Borderline Personality Disorder


What is Borderline Personality Disorder?

Borderline personality disorder (BPD) is a serious mental illness that causes intense emotional instability (mood swings), impulsive behaviors, and severe problems with self-worth and relationships. They are “not crazy” but people with BPD often have a negative view of themselves, may feel “broken” And usually have volatile and chaotic relationships with others. People with BPD usually desire meaningful and loving relationships, but their anger, impulsiveness, and emotional instability often results in driving others away. BPD may leave the person feeling hopeless and discouraged. With proper treatment people with even the most severe symptoms improve over time.

How Prevalent is Borderline Personality Disorder?

It is estimated that more than 14 million American adults have BPD or traits of BPD. Females are three times more likely to be diagnosed with BPD. However, many researchers believe that males are under diagnosed due to gender differences in how emotions are expressed.

What Causes Borderline Personality Disorder?

It is believed that BPD is caused by a combination of genetic and environmental factors. These environmental factors can vary significantly. For some BPD may be a linked to trauma (abuse or neglect), which resulted in difficulty coping and managing themselves and their environment. Other people with BPD may not have felt safe or nurtured at important times in their childhood, which left them without confidence in themselves or the skills to manage stress in everyday life.

How Do I Know if I Need Help?

BPD can negatively affect relationships, job and school performance, social activities and self-worth. Repeated job and relationship problems are some of the most common symptoms. Harmful behaviors toward oneself (i.e. cutting) are fairly common high risk behaviors associated with BPD. Because of risky, impulsive behavior, people with BPD are more vulnerable to unplanned pregnancies, sexually transmitted diseases, accidents and physical fights. People with BPD are also frequently involved in abusive relationships. If any of these scenarios sound familiar you should seek help.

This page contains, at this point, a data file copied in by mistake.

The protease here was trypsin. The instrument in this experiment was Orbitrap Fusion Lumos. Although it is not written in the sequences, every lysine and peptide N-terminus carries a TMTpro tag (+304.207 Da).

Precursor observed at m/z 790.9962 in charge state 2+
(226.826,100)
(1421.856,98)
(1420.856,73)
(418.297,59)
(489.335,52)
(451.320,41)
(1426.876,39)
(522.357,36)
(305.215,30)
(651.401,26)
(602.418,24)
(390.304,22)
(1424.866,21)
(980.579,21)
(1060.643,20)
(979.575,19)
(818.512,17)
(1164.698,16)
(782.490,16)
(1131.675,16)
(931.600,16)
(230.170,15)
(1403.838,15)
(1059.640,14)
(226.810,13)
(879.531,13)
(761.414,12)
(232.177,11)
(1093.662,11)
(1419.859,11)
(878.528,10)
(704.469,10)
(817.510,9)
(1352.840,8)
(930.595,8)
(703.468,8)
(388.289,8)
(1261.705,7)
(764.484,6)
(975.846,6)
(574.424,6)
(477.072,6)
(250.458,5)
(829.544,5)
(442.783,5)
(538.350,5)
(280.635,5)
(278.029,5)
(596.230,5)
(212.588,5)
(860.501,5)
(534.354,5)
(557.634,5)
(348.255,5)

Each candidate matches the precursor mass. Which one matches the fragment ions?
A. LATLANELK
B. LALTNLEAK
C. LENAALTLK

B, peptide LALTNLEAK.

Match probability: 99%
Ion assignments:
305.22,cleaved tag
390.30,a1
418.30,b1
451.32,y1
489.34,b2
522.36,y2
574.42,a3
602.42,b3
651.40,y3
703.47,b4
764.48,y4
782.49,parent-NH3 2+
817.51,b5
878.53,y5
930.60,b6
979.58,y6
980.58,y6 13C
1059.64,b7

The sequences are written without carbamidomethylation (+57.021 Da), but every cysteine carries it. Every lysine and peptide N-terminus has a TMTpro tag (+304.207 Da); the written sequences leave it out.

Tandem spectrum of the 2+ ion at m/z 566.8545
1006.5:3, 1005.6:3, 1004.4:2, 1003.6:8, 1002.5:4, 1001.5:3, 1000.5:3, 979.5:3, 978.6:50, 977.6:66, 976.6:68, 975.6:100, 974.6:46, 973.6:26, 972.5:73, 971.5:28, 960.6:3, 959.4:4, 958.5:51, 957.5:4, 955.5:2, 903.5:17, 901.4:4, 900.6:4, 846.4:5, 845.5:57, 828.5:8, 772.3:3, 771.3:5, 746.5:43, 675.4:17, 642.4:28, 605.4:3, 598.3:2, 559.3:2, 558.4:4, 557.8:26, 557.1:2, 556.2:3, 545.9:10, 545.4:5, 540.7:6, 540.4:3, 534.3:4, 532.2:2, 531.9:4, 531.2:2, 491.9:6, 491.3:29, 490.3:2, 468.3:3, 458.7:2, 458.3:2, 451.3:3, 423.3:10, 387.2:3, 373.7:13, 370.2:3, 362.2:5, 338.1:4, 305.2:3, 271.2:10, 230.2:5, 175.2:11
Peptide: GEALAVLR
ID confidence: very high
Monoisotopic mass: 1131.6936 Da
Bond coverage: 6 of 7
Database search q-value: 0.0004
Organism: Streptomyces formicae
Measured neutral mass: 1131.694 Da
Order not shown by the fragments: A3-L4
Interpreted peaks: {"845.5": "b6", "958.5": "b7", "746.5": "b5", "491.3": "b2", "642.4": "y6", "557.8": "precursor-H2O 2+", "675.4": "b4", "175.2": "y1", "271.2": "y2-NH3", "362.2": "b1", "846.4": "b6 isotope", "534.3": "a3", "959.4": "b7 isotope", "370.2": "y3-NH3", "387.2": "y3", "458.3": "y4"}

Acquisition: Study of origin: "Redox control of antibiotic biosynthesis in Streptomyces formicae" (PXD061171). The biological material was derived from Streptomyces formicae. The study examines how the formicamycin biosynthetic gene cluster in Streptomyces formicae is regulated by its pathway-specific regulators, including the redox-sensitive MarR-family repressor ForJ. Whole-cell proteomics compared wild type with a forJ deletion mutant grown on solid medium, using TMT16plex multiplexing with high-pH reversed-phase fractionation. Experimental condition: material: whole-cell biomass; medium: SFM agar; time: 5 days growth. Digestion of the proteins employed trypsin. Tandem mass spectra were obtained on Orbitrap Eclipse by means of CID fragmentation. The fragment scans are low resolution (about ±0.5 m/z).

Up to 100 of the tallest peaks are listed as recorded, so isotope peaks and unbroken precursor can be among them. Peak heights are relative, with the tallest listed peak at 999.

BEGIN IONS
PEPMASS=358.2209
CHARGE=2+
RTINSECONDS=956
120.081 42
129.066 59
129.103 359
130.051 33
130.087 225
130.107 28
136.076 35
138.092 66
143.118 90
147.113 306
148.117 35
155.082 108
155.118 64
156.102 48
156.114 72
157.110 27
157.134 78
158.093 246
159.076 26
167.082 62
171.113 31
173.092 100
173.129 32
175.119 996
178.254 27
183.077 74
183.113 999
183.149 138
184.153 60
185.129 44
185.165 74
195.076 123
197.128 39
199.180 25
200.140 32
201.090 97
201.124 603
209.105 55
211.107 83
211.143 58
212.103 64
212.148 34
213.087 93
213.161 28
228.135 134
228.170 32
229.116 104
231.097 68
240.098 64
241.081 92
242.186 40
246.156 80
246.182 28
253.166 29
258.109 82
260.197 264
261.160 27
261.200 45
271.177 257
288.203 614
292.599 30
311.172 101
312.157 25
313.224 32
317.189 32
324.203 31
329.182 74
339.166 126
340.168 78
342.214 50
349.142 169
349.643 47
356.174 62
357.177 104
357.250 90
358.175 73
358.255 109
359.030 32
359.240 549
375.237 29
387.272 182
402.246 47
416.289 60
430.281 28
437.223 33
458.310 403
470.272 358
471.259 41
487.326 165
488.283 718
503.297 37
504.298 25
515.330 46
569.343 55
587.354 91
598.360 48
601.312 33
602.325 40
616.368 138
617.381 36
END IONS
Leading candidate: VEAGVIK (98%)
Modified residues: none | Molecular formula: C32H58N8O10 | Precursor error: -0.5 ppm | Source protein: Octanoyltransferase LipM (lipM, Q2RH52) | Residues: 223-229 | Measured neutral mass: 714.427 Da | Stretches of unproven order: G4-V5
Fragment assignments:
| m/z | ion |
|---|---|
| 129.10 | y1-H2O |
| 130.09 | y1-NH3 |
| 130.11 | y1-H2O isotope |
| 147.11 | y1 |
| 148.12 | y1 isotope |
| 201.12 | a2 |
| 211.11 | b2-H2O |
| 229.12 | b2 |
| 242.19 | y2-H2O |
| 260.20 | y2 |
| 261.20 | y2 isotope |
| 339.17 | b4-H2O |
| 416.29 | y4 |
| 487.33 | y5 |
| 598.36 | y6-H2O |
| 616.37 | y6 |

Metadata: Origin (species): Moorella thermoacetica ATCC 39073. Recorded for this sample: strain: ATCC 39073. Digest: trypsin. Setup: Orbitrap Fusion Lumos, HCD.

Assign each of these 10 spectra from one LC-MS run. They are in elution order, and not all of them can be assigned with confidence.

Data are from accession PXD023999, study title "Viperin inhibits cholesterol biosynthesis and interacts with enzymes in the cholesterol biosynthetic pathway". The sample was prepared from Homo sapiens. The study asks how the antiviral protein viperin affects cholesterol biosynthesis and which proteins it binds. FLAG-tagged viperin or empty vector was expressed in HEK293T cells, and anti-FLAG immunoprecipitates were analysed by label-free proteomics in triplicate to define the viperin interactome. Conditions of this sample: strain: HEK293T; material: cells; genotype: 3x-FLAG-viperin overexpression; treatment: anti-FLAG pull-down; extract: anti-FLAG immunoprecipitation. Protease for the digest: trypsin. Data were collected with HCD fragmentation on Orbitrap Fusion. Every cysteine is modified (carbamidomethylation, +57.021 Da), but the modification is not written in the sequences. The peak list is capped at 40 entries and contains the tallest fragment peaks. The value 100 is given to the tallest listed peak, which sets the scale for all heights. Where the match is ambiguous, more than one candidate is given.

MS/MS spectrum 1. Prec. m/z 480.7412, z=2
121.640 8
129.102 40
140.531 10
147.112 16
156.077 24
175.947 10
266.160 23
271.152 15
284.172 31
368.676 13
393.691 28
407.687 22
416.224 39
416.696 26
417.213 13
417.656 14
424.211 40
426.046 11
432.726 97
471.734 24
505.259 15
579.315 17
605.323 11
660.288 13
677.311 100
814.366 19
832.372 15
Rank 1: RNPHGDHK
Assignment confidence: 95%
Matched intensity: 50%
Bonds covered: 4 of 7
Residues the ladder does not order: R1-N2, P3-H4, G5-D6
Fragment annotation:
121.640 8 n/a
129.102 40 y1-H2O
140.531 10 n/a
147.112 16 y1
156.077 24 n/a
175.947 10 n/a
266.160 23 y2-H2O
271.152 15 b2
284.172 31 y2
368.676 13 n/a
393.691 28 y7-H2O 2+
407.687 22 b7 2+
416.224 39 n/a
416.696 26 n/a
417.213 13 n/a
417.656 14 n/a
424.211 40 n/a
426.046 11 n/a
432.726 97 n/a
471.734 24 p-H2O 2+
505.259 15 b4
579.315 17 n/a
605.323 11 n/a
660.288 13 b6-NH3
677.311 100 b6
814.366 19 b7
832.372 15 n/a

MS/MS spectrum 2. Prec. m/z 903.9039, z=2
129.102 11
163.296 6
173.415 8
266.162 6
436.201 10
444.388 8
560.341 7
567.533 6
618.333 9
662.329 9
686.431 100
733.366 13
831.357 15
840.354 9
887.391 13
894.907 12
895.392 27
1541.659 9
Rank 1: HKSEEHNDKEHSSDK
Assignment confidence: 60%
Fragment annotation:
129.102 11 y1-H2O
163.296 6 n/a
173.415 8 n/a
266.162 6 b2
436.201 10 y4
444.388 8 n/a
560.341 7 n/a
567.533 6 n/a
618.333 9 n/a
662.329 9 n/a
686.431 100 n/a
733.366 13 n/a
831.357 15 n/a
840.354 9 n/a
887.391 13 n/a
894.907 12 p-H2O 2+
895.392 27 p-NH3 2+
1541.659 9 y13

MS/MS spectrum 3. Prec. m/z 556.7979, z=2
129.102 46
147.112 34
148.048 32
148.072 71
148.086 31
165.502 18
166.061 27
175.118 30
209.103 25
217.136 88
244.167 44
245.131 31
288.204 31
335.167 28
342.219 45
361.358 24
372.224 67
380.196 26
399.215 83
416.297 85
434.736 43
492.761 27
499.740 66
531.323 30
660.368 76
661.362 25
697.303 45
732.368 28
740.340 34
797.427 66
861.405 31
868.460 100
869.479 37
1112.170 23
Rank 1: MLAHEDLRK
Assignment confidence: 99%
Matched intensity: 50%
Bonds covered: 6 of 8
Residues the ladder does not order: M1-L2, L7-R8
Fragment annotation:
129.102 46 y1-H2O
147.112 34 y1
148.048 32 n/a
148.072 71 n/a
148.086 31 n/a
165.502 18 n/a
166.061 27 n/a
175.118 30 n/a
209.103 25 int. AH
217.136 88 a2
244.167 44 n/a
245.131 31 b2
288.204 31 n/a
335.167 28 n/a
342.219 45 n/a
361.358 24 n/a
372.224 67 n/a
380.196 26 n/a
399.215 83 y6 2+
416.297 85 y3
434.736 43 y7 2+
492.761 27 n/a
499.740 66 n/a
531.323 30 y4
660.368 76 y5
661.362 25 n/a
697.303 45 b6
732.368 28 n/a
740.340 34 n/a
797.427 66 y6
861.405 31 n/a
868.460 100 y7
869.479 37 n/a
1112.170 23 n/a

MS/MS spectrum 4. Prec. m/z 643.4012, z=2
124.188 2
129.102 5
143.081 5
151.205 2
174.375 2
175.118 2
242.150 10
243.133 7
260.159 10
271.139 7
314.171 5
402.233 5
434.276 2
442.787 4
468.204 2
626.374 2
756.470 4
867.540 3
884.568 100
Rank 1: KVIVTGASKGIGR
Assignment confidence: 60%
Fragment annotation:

What Are Some of the Signs and Symptoms of Borderline Personality Disorder?

At times, everyone has problems with emotions or behaviors. However, with BPD, the problems are severe, repeat over a long time, and cause major disruptions in your life. The most common symptoms include: intense emotions and mood swings; harmful and impulsive behaviors (i.e. alcohol and drugs, excessive spending, risky sexual behavior); extreme shifts in feelings about others (“all bad” to “all good”); fear of being abandoned; low self-worth; high sensitivity to rejection; and expression of anger that is out of proportion to the situation.

Getting the Help You Need

Counseling can help to reduce the intensity and frequency of mood swings and learn skills to better manage emotions. Mood stabilizing medication may help with mood swings and impulsivity that often occurs for people with BPD. Treatment may involve examining the problem behaviors and their triggers. In many cases social skills and learning how to have successful relationships can result in more fulfilling and stable lives. Counseling will likely also include working on self-acceptance and acknowledging the underlying negative emotions in a non-judgmental way, as well as developing self-soothing coping techniques for stress than are nondestructive. Dialectical Behavior Therapy is the most common counseling approach for working with people with BPD. With BPD, it is important to find a counselor to build a stable therapeutic relationship with and a professional to help you reach your goals.


Our wounds are often the openings into the best and most beautiful part of us.

― David Richo

Every form of addiction is bad, no matter whether the narcotic be alcohol, morphine or idealism.”

― C.G. Jung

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